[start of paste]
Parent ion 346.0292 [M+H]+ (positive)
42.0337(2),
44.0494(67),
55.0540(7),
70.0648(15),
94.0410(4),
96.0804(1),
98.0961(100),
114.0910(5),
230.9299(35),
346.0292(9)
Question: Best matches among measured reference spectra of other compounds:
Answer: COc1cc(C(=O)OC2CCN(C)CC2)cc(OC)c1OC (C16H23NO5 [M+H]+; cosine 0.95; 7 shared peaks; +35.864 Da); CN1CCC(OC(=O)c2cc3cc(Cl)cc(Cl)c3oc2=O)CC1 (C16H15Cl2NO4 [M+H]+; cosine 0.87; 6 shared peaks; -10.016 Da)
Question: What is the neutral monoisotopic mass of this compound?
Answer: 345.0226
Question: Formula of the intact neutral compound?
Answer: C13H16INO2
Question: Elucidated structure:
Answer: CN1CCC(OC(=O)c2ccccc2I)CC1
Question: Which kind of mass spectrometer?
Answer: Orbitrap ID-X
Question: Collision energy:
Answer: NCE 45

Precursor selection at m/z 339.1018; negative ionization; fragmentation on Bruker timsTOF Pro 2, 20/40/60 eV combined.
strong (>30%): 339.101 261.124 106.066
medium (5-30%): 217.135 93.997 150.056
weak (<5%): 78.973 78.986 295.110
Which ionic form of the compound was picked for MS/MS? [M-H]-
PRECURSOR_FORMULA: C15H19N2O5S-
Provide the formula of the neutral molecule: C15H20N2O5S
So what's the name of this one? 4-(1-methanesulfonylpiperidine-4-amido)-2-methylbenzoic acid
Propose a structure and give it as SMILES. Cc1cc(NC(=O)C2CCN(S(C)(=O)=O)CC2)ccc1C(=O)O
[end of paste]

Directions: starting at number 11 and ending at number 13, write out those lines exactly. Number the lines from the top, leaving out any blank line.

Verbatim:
346.0292(9)
Question: Best matches among measured reference spectra of other compounds:
Answer: COc1cc(C(=O)OC2CCN(C)CC2)cc(OC)c1OC (C16H23NO5 [M+H]+; cosine 0.95; 7 shared peaks; +35.864 Da); CN1CCC(OC(=O)c2cc3cc(Cl)cc(Cl)c3oc2=O)CC1 (C16H15Cl2NO4 [M+H]+; cosine 0.87; 6 shared peaks; -10.016 Da)